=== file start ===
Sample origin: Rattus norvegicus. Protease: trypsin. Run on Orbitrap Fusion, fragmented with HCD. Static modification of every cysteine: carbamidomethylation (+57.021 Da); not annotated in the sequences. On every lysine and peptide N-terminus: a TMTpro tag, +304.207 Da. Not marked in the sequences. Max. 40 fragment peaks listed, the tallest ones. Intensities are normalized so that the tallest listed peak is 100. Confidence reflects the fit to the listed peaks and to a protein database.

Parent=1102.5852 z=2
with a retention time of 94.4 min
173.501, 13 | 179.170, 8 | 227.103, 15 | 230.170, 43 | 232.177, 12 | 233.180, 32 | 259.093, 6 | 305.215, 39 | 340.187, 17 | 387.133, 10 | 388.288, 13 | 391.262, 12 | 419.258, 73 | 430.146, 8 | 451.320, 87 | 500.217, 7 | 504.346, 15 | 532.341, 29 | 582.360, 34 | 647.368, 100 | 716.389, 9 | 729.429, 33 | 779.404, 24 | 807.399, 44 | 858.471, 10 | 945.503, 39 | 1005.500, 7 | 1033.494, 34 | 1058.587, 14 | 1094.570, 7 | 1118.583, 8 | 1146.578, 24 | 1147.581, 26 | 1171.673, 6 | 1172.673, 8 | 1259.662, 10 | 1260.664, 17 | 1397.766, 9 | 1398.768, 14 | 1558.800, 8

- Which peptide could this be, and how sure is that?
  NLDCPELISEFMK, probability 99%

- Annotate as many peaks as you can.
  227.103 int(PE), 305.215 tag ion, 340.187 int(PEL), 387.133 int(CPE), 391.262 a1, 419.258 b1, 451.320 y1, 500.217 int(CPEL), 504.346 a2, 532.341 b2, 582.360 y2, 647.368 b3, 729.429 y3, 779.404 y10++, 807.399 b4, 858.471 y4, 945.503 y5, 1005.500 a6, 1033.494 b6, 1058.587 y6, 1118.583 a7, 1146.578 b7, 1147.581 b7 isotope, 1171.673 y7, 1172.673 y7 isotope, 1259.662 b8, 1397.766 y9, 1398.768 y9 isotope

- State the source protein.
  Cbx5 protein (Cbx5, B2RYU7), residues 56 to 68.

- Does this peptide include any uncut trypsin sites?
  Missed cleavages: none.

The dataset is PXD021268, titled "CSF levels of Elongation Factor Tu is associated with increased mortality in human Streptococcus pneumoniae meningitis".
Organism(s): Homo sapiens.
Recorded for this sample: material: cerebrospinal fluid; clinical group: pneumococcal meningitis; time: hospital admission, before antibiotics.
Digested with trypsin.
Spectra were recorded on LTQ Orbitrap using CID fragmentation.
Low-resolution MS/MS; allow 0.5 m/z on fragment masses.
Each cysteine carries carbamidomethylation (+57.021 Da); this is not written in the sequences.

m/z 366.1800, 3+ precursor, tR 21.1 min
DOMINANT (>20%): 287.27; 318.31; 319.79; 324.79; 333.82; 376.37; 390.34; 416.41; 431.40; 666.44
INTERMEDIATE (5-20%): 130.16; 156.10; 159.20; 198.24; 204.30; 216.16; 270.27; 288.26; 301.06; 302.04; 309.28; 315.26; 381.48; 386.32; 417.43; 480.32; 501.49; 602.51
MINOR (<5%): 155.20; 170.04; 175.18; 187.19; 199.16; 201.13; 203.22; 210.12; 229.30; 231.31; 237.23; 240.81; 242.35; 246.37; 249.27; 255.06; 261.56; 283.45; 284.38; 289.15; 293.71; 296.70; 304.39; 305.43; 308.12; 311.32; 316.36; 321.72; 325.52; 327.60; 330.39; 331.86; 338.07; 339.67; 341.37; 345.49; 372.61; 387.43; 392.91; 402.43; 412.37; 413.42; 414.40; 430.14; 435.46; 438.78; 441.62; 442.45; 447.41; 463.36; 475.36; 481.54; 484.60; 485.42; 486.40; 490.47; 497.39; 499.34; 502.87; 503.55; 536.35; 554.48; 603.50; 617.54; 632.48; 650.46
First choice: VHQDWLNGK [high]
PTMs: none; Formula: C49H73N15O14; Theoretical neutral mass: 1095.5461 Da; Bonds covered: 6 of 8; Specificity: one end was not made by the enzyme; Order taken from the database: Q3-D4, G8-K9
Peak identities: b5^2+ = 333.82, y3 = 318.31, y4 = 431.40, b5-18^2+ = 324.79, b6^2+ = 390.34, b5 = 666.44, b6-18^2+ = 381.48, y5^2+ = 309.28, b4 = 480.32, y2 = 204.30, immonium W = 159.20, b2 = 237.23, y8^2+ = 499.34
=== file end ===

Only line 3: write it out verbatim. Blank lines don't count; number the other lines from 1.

with a retention time of 94.4 min